A new post on the PlayStation Blog has detailed the new partnership between the United Nations and PlayStation called Playing for the Planet.
The blog which is authored by the new Sony Interactive Entertainment (SIE) President, Jim Ryan states that SIE has made considerable commitments to reduce the amount of power consumpion their current and future consoles. They have done this by "utilizing efficient technologies such as System-on-a-Chip architecture integrating a high-performance graphics processor, die shrink, power scaling, as well as energy saving modes such as Suspend-to-RAM."
Ryan also says that as a result of these measures they have been able to avoid almost 16 million metric tons of carbon emissions, which would of also risen to 29 million metric tons over the next 10 years. Ryan also mentions the improvements that will be arriving with the PlayStation 5, according to Ryan "the next generation PlayStation console will include the possibility to suspend gameplay with much lower power consumption than PS4 (which we estimate can be achieved at around 0.5 W)."
A recent study done by a team of psychologists released a new article in the American Psychological Association suggesting that if a school shooting occurred by a White person that people are much more likely to blame video games as a result.
The following researchers were apart of the team who conducted the study; Patrick M. Markey, James D. Ivory, Erica B. Slotter, Mary Beth Oliver, and Omar Maglalang. The study found that there is a stereotypical association between racial minorities and violent crime, which causes individuals to look for easily digestible explanations such as video games as the source of the problem.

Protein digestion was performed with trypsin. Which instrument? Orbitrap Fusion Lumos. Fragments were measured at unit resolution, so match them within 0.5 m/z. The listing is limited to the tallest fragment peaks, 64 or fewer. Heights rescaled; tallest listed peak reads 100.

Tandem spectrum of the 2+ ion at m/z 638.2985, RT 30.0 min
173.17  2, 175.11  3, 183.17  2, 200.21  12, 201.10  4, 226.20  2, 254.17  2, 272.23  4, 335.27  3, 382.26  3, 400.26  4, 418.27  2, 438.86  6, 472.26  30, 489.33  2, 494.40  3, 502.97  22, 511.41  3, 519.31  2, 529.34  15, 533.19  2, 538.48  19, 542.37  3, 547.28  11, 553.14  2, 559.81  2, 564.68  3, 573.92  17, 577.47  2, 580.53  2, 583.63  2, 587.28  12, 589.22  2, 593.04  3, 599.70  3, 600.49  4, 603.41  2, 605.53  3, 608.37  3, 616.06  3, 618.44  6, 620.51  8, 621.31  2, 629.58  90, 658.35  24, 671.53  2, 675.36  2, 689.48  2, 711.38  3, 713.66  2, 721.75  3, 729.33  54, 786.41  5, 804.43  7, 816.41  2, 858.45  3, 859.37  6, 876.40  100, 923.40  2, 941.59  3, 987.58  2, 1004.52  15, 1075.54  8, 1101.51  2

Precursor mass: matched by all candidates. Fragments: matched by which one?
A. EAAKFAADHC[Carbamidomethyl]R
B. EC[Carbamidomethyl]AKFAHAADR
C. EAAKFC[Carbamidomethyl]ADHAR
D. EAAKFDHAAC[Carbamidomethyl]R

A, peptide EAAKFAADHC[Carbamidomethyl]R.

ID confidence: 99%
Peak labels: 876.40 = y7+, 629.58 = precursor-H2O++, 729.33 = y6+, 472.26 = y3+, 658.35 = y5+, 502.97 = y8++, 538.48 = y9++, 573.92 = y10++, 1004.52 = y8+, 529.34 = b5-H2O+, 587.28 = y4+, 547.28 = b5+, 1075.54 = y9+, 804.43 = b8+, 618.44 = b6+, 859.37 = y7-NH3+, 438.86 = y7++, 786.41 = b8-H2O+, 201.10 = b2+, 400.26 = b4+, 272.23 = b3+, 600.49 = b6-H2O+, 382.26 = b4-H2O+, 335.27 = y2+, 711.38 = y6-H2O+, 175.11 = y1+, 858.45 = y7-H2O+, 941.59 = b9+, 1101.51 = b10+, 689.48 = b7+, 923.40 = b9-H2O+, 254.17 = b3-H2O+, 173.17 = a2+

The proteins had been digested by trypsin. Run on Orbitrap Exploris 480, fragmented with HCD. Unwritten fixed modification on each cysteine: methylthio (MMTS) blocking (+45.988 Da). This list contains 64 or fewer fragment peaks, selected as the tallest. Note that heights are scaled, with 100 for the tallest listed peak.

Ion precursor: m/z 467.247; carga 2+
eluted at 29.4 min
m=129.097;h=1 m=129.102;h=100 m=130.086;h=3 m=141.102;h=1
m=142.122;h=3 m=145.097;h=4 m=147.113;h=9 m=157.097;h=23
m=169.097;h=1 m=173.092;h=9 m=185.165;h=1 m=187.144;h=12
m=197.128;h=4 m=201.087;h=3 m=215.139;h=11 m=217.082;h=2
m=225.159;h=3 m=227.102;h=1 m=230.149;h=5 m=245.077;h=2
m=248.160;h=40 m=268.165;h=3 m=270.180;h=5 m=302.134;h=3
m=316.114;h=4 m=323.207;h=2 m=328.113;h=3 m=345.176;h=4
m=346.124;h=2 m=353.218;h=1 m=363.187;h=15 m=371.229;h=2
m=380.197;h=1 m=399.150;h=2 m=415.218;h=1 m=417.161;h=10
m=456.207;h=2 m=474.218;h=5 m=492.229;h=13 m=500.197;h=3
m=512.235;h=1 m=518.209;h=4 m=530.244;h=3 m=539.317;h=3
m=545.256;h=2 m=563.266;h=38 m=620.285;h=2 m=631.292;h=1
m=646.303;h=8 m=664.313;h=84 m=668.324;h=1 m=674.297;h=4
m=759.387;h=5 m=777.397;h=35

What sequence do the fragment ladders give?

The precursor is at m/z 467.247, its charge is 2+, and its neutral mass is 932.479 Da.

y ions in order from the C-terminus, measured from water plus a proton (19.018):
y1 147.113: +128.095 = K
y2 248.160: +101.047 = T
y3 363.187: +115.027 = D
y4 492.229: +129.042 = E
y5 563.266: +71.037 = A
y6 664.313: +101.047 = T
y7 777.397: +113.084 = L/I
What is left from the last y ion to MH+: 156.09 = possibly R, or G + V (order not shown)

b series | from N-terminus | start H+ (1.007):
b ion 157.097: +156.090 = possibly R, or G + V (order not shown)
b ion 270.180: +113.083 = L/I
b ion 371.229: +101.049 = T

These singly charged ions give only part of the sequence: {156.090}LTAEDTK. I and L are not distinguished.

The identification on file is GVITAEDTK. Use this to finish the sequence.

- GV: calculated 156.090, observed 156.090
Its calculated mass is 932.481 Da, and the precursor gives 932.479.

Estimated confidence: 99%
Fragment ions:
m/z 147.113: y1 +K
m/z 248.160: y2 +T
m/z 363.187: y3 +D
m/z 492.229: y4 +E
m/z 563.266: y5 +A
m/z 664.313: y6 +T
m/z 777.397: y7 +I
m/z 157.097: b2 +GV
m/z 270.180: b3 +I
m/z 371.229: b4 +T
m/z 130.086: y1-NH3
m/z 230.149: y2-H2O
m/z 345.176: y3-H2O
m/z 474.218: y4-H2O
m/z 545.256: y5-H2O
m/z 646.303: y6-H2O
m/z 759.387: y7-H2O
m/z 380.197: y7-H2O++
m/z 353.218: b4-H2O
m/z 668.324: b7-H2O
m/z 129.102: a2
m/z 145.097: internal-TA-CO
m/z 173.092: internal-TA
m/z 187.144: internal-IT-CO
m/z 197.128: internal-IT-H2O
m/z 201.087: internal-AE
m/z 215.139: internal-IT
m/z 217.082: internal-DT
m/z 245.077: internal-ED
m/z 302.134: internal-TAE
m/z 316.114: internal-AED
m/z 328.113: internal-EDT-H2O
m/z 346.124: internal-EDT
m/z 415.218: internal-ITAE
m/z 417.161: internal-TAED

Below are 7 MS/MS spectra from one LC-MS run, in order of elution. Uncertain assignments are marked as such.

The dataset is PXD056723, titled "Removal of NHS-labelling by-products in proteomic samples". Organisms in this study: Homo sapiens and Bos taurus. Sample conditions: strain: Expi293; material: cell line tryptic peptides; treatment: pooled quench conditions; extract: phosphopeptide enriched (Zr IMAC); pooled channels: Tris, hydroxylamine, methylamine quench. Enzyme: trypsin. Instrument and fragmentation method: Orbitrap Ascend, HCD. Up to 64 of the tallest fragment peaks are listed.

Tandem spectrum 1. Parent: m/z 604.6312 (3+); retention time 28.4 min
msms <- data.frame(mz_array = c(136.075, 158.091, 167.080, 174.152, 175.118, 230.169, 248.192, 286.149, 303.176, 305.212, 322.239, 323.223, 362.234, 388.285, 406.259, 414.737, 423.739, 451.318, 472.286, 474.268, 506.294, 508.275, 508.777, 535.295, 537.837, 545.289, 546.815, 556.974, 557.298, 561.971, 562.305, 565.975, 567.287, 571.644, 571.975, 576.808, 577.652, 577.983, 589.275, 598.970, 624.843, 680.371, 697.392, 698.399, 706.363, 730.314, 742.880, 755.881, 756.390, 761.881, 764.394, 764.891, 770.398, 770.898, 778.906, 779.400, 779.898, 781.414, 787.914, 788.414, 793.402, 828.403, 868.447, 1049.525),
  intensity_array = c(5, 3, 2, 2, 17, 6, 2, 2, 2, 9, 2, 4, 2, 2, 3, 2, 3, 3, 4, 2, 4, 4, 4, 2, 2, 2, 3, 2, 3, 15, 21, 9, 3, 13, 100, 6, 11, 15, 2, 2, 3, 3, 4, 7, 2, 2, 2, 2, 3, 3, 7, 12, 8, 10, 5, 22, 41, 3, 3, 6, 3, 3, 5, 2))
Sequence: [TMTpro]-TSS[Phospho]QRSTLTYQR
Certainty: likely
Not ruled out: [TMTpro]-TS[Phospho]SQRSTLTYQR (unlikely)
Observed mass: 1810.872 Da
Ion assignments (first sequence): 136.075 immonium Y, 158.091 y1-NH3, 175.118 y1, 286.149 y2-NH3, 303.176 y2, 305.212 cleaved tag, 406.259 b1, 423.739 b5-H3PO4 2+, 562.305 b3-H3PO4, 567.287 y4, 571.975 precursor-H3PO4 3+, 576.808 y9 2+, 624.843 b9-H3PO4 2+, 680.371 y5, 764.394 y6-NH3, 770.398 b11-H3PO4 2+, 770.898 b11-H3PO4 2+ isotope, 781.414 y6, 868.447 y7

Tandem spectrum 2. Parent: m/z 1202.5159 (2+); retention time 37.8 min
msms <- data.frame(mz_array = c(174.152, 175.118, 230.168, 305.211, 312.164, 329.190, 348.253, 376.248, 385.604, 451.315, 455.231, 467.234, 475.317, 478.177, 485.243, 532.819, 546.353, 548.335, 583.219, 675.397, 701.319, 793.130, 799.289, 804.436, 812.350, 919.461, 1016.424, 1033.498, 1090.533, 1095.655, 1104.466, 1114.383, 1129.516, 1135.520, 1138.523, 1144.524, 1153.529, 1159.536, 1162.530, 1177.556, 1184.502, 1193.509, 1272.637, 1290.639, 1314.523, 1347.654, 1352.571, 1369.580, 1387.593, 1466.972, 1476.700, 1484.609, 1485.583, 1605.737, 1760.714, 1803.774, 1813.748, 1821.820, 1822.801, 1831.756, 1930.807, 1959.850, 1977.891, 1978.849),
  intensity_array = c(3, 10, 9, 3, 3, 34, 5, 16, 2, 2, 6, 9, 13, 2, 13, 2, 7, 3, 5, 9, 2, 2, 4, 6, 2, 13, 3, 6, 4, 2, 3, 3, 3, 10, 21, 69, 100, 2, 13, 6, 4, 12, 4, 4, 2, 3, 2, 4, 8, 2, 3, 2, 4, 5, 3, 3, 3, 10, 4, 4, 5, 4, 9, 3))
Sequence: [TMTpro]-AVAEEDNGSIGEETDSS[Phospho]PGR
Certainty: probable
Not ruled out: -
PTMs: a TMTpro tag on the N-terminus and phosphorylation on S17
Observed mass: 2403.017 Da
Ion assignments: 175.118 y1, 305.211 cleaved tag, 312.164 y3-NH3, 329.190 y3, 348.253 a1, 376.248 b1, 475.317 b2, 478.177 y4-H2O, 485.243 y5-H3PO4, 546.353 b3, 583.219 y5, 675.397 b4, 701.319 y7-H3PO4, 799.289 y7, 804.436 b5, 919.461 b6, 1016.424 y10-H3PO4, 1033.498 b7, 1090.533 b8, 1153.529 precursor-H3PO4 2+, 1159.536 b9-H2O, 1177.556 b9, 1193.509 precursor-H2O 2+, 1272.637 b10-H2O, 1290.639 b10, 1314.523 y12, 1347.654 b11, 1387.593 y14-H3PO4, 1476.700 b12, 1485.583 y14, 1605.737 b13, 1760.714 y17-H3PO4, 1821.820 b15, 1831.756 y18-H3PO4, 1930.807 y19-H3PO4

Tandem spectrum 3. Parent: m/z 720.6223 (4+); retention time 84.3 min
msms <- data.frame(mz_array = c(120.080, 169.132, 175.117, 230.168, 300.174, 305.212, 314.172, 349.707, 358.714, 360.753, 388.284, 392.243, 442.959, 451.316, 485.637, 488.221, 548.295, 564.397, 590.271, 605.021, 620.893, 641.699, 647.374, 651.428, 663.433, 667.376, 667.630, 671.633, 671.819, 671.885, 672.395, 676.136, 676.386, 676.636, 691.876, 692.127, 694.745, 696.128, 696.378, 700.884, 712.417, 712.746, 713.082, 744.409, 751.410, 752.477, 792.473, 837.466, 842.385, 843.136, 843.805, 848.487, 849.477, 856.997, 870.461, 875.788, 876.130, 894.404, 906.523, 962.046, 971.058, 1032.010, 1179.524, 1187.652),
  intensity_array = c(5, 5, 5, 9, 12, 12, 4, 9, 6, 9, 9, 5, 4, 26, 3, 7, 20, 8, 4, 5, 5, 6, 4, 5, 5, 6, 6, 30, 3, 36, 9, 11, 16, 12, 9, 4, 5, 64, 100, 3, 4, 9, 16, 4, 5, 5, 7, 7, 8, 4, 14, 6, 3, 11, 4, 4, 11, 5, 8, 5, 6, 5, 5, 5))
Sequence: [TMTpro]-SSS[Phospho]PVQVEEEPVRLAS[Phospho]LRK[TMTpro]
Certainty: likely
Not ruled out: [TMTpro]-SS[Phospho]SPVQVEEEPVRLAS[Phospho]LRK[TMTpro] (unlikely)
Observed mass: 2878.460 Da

The study also found that when a violent act of crime such as school shooting is carried out by White perpetrators that individuals are likely to blame video games more than if the perpetrator is Black. It is also stated that video games were talked about 8.35 times more frequently when the perpetrator is White than if he was Black. In other news about video games and their supposed link towards causing real-world violence, Oxford released a study at the start of the year putting the debate to bed, more on that here.
Obsidian is already working on its next RPG for Microsoft, and it should have online live elements with possible monetization.
Now that Obsidian is wholly-owned by Microsoft as part of its new first-party Xbox banner, it's only natural live services fold into their upcoming games. Now we have more info on what the RPG masters are working on. The studio's next game will be RPG focused, it'll have some sort of multiplayer, it's being made in Unreal Engine 4, and it's likely a ways off.
The Fallout New Vegas devs put out a bunch of new job listings recruiting for a mystery RPG set in a new IP, calling for network engineers to "develop network and multiplayer gameplay systems using Unreal Engine" and combat designers to build first-person mechanics.
2019 marks Batman's 80th anniversary, a prime occasion for a big new game reveal. Now WB Montreal dropped some cryptic teasers for their upcoming Batman project.
WB Montreal has been developing a new Batman game for some time now. Evidence suggests the project is centered around the Court of Owls, but a series of new cryptic icons found in a WB Montreal Twitter video suggests the game will chronicle various villains, possibly even Ra's al Ghul.